Latest News Editor's Choice


News / National

Bulawayo Thermal Power Station decommissioning to hit jobs

by Staff reporter
02 Feb 2024 at 17:22hrs | Views
THE Bulawayo Progressive Residents Association ((BPRA) has warned of massive job losses in the country's second largest city as the power utility Zesa moves to decommission the Bulawayo thermal power station.

The government last year announced plans to decommission the 77-yearold station, arguing it is now beyond repair due to its old and dilapidated infrastructure.

But in a position paper prepared by Wayne Malinga, an academic and development practitioner, BPRA said decommissioning of the station will lead to massive job losses.

"Job losses are going to be experienced by both the residents of Bulawayo and also employees of Zesa working at the thermal power station," the paper titled Socio-economic implications of the decommissioning of the Bulawayo thermal power station on residents reads in part.

"For the residents, those working in industries and any other businesses highly dependent on electricity for operations will be adversely affected. Meanwhile, the Zesa employees will suffer retrenchment and, in some instances, get transfers with their families experiencing moves to new areas or work stations.

It added: "The family setup is going to be affected given that children would have to start afresh in terms of seeking admission to new schools amongst a few things.

"Financially, there is no money to run the plants not only in Bulawayo but across the country and over 600 employees are likely to lose their jobs or get transferred. At the present moment vacancies that emerge within the power utility are given to outsiders instead of employees working in these power plants."

The paper also notes that if the station is decommissioned with no other alternative sources of energy or power, businesses are likely to scale down their operations or completely shut down.

It said retail shops, restaurants and informal businesses will likely be the hardest hit.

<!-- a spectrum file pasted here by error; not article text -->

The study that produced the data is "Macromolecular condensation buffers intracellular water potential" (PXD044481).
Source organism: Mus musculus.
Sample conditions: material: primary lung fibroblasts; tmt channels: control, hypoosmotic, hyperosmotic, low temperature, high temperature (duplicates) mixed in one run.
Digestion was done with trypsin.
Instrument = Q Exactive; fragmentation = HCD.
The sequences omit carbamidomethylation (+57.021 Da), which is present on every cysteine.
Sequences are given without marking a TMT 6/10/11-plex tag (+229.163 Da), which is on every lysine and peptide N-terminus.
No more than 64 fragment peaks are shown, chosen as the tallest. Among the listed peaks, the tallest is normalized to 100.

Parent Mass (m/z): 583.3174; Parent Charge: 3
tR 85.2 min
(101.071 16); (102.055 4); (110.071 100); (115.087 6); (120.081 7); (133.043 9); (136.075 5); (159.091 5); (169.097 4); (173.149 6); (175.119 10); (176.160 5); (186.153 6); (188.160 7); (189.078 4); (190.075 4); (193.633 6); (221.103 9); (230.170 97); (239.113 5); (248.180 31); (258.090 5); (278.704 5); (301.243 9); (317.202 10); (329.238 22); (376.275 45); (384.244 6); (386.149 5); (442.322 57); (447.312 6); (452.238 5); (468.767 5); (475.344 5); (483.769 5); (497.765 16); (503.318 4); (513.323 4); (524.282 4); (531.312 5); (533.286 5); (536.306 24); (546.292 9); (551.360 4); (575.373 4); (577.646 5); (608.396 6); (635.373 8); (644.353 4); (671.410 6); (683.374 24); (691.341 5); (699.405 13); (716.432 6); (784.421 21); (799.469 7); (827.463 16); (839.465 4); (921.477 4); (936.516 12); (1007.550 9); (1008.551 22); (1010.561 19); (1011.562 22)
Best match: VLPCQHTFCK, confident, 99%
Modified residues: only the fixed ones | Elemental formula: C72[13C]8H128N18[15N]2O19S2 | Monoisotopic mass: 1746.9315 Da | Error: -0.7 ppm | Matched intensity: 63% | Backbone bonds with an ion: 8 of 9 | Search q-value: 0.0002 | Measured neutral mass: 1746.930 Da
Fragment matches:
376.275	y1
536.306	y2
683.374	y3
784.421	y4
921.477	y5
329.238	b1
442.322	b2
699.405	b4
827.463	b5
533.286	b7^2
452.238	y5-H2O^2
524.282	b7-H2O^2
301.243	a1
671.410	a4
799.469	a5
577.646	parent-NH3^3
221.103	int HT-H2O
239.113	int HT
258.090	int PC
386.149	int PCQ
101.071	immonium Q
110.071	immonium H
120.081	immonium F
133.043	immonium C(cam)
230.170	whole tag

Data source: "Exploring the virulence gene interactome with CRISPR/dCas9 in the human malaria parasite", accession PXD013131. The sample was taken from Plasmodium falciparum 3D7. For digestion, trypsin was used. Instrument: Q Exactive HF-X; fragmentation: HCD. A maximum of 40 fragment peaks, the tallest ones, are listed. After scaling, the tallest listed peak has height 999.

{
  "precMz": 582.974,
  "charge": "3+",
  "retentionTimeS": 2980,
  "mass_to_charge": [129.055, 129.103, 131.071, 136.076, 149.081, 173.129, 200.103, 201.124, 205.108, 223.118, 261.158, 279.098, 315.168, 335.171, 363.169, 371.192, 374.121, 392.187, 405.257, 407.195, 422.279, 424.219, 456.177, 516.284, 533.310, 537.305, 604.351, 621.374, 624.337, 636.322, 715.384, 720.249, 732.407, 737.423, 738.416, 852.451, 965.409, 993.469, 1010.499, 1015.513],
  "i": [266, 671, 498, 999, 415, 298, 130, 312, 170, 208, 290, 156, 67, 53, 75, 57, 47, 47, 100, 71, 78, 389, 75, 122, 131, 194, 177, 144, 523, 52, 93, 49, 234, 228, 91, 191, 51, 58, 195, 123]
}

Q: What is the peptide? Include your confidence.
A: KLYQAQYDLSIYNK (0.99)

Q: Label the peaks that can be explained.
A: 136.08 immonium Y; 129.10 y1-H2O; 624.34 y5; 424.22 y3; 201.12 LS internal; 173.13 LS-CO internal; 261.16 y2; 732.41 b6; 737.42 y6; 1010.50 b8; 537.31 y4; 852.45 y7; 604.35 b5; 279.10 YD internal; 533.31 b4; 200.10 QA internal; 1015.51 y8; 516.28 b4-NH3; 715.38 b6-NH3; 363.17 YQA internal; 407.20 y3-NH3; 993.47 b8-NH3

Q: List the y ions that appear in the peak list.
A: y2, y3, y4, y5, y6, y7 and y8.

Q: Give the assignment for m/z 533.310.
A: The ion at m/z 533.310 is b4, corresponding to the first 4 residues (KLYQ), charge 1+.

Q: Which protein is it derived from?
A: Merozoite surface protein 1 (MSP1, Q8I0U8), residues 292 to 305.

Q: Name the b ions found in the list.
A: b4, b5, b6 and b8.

"Additionally, power outages are crippling businesses in Bulawayo and living no hope for business owners to make profits with the situation expected to worsen with the decommissioning of the power station which, if fully utilised, could provide an alternative for energy in the city," the paper said.

"Due to the decommissioning of the power station, residences are likely to experience increased electricity tariffs. This is largely propelled by Zesa spending more money on importing power from neighbouring countries.

"To address this power crisis predicament, the already cash strapped power utility company is charging exorbitant prices for electricity while a lot of money is being spent on buying electricity from other countries instead of investing money to refurbish the small thermal power stations such as the Bulawayo one."

The paper said residents are likely to face increased power cuts or heightened absence of electricity supplies.

"Already, the current national grid is dependent on a few power stations for electricity supply throughout the country with small thermal power stations being abandoned as alternative sources of power," it said.

"Little investment towards the refurbishment of the station has been done leading to the dilapidation of infrastructure and equipment."

The paper said the Bulawayo power station has not been generating any electricity since March 2023. It said its potential to generate 120 megawatts has not been maximized or fully utilised.

"Despite the reasons given for reduction in the burning of fossil fuels, evidence that has come to light indicates that the station was given the go ahead by the Environmental Management Agency through a feasibility study (and even given a certificate to go ahead) with refurbishment due to its low emissions," it claimed.

Apart from job losses and tariff hikes, the paper warned of loss of a cultural or historical landmark, further de-industrialisation, withdrawal and failure to attract investors, disturbed water supplies, among others.

The paper recommended refurbishment of the station as a backup system, adding there is potential for refurbishment given the vast amounts of technical skills and knowledge amongst employees within the power utility such as engineers and other artisans.

"Already, engineers and artisans within the station have done tremendously despite lack of support from the power utility company such as the repair of Boiler 6 with little at their disposal," it said.

"Investors have also shown keen interest in the refurbishment of the station as witnessed in the interests shown by Botswana and India in the past.

"The running and full operationalisation of the power plant can go a long way in contributing to the national grid to deal with the power shortages experienced throughout the country. The plant is practically on standby and if given coal it can function quickly."

In 2018, Zesa reported that work on the refurbishment of the plant would start after securing US$110 million from India's Eximbank and the government of India. However, the work was stalled by contractual disputes between Zesa and Bulawayo City Council, which was resolved in April 2019.

But in May last year, the government announced that it was considering decommissioning the station.

Source - the independent